Unquestioned political beliefs prevent educational progress

As a young, politically active student on campus, I appreciate and value any and all conversations I have on political issues with other individuals. Having these conversations allows me to talk with people about important issues in today’s society with the aim of both understanding their point of view and conveying my point of view as effectively as possible. Sometimes, as a Republican, I find it hard to convey why I believe what I believe, as well as understand where the beliefs I hold come from. As a result of this, I have dug deeper on the issues, done my research, and educated myself. Having delved this deep, I have come to realize that not everyone has done this for themselves. I have heard people say things such as, “keep out those illegal immigrants,” and “everyone has a right to free healthcare,” as well as other large statements without being able to elaborate fully on the basis for those statements. Having an opinion on key issues like this is just fine, but not having an informed opinion that is formulated through a thorough analysis on the topic of your opinion is irresponsible.

If one wants to responsibly discuss an issue that is important to them, an issue that may require a more in-depth understanding than average like healthcare or immigration, one needs to have done their research. Simply stating we should build a wall to keep out illegal immigrants because you think that they should have come here the legal way and that they do not deserve to live in the U.S. because they are not official citizens is ignorant of the real depth of our immigration system.

One could think of this kind of research as a process of simply asking the question “Why?” five times in a row, or until you think you have arrived at the root of the issue at hand. An example of this would be the debate surrounding gun control. “Why do Republicans want less gun control?” Because it is believed that more gun control is only going to make it harder for law abiding citizens to obtain firearms. “Why?” Because it is believed that criminals are going to find a way to obtain a firearm if they really want to, regardless of current state gun regulations. “Why?” Because the black market of firearms operates independently of any gun regulations, which allows for the buying and selling of firearms freely. “Why?” Because criminals are resourceful people and will find new and innovative ways to continue their black-market businesses regardless of regulations. A proposed solution based on this analysis would have to involve legislative action to combat the illegal black market of firearms, such as giving law enforcement more money to crack down on the illegal buying and selling of firearms on the black market.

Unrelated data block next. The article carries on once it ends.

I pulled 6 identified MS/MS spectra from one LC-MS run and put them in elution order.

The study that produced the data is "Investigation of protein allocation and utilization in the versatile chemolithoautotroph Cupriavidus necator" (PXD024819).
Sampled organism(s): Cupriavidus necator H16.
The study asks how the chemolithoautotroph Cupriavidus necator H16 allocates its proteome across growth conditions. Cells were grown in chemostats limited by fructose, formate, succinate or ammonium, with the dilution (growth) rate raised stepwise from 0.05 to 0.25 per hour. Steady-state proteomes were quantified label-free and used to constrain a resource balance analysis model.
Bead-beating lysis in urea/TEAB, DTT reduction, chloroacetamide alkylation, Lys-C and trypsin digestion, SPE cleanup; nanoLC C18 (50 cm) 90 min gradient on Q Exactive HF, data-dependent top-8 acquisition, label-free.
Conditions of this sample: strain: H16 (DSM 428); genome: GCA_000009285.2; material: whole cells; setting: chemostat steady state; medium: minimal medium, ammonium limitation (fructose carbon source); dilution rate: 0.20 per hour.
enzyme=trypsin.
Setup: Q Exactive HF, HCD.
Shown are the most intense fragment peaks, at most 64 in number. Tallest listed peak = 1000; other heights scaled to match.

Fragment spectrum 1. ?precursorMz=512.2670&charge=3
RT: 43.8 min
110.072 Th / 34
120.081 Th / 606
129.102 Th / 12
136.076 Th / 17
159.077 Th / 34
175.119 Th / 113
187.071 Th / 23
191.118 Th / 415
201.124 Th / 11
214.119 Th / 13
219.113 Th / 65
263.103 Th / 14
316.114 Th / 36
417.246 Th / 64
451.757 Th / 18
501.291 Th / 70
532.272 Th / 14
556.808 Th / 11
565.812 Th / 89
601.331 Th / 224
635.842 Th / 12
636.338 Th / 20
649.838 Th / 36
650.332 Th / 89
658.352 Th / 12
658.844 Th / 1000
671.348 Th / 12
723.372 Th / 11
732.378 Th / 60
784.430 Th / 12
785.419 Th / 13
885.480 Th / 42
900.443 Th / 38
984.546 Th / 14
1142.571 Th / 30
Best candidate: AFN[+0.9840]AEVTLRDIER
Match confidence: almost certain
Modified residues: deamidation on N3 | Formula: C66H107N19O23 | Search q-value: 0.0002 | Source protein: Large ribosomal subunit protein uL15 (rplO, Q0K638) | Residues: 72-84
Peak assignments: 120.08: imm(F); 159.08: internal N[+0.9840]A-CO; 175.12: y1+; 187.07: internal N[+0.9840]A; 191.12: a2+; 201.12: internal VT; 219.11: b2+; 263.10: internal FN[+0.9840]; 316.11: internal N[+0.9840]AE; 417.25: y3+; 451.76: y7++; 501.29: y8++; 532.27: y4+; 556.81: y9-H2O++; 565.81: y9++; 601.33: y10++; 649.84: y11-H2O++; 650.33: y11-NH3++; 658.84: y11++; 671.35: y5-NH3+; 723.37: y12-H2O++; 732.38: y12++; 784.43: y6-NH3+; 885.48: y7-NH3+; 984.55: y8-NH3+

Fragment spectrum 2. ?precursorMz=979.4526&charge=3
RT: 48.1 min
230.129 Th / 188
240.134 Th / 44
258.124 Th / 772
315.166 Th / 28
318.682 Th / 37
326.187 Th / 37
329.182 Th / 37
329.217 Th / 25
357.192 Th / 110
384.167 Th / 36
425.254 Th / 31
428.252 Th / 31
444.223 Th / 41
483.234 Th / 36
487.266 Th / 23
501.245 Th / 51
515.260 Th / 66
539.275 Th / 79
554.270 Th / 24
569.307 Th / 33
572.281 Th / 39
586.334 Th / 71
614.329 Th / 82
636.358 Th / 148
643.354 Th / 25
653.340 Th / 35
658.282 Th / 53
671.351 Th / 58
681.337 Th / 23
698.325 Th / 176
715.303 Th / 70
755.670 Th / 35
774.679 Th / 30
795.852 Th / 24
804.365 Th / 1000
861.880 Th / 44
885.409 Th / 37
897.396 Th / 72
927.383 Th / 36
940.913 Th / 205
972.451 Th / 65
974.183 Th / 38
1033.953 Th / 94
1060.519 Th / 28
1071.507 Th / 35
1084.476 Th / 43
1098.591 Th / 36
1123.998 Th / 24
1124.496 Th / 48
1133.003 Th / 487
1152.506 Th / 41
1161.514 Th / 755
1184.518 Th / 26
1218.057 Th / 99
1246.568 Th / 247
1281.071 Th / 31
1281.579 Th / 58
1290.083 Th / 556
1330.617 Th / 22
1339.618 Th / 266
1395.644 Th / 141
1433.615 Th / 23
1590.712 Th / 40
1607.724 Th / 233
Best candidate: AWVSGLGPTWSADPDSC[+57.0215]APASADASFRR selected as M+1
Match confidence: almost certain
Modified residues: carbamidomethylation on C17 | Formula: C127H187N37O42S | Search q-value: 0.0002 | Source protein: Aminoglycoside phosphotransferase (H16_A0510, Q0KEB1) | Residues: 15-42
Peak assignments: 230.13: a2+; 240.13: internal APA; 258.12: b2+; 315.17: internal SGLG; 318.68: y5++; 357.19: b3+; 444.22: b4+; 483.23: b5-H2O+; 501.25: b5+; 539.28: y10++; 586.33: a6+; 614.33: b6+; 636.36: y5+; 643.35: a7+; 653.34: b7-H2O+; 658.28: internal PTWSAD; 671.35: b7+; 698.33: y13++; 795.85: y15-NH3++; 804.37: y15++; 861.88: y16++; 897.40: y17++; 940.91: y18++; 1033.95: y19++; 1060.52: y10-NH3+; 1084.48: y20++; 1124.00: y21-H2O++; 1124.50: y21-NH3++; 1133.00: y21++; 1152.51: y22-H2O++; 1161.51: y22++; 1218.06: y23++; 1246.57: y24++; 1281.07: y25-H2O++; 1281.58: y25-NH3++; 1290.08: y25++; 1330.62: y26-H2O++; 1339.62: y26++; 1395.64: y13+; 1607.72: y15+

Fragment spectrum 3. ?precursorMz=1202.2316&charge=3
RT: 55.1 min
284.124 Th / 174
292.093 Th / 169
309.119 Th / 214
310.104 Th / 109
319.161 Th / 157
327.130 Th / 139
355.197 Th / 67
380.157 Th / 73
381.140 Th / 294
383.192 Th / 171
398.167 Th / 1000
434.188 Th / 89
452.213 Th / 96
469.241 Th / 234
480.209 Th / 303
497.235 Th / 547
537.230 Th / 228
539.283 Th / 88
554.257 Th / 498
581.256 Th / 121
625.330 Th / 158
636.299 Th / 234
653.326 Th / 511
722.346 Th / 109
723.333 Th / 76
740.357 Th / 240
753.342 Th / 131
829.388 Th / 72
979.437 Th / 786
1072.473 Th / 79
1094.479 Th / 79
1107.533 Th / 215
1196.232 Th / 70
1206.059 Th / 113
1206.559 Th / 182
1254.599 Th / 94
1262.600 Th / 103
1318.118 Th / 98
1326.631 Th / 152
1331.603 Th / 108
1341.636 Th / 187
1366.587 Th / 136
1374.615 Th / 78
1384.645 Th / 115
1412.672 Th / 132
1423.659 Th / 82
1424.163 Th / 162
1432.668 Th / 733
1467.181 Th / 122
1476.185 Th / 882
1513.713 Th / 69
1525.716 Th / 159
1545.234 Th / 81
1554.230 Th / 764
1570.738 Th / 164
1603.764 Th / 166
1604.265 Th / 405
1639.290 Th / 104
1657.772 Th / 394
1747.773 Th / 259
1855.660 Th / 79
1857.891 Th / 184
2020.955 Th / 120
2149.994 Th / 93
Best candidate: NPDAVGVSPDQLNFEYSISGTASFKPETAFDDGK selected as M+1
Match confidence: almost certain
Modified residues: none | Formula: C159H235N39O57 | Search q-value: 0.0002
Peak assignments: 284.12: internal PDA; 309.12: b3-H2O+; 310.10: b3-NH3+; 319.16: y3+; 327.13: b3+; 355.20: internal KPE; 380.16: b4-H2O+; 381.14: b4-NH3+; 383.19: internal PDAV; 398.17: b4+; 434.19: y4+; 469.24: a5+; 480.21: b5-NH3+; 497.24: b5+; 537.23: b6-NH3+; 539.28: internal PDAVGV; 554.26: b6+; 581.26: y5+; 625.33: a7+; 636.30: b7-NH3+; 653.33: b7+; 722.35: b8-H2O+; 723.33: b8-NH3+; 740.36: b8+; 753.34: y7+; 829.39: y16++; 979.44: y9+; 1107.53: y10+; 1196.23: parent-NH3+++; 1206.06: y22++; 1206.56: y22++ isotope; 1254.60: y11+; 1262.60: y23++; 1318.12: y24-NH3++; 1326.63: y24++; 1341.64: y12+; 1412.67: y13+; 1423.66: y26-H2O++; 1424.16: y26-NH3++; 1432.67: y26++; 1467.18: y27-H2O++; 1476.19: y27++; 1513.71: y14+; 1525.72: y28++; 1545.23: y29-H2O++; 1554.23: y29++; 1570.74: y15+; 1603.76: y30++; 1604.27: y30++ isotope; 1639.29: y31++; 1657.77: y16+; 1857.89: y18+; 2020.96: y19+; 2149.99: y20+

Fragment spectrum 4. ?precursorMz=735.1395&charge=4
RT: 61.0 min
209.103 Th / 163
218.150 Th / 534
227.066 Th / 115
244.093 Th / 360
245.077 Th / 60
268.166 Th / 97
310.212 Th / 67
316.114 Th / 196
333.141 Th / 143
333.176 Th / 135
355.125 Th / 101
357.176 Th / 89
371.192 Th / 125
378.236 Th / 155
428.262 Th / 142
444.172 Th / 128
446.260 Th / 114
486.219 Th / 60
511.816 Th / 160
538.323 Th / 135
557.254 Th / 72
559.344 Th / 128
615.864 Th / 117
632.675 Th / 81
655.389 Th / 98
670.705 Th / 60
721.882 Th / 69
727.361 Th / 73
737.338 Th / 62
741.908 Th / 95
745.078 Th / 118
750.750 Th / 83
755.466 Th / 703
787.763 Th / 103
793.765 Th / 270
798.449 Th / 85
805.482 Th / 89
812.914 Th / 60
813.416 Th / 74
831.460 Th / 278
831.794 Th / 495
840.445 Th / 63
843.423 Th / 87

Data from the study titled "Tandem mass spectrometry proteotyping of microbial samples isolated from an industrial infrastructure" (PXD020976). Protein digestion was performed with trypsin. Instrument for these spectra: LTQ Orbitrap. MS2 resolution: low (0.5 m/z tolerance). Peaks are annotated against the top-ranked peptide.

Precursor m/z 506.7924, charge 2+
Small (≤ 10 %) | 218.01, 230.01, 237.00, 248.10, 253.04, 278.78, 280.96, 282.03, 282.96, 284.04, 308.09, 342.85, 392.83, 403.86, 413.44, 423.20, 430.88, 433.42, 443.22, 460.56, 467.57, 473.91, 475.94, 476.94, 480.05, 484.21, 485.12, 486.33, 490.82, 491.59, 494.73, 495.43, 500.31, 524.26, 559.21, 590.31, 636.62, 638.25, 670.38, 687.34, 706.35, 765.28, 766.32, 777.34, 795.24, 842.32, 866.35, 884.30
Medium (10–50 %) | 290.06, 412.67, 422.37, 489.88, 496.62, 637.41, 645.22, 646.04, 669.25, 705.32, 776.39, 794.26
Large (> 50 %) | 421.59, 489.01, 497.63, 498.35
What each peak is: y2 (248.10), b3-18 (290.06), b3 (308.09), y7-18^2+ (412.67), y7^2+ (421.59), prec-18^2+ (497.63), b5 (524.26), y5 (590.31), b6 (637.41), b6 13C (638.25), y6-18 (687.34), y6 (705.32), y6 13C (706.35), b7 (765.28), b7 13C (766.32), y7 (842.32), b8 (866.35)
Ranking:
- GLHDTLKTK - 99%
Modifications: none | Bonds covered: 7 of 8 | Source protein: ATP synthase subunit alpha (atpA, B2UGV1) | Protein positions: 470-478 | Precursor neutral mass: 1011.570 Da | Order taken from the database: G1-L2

Another example of the “five whys” analysis can be done on gun control again, but end up with a completely different conclusion. “Why do Republicans want less gun control?” Because they see more regulation by the federal government as federal overreach. “Why?” Because the Tenth Amendment of the Constitution states that all powers not delegated to the federal government are reserved for the state governments, which translates into the belief that state governments are the ones that should be passing legislation on gun control. “Why?” This prevents the federal government from having too much power over the American people. “Why shouldn’t the federal government have more power?” Because power corrupts, and absolute power corrupts absolutely. A limited federal government ensures that even though the government may get corrupt (which they kind of are already), they would not have enough power over the people to do any real harm. A solution to this would then have to revolve around not passing federal legislation, but encouraging states to pass their own legislation around gun control and possibly hold them accountable to passing something.

Having an educated opinion, rather than one that is based on loyalty to your party or sheer emotional attachment to the issue, is a prerequisite to having productive conversations around divisive topics. I urge people to never accept beliefs at face value, but rather have an inquisitive mindset about issues, so as to build an all-inclusive understanding of the topic at hand.

There is a phrase said at the end of the safety video Delta Air Lines plays for all their passengers that comes to mind when thinking about this topic: “We believe the world is only foreign if it’s unfamiliar.” I believe that positions on political issues are only foreign and unsettling if they are unfamiliar. Use your time wisely to educate yourself on not only your own convictions but also your opposition’s convictions. The more you know on all sides of an issue, the less shocked you will be when hearing opinions that you disagree with. This will not only help you become more grounded in what you believe, but also help you better debate your opposition in discussions to come.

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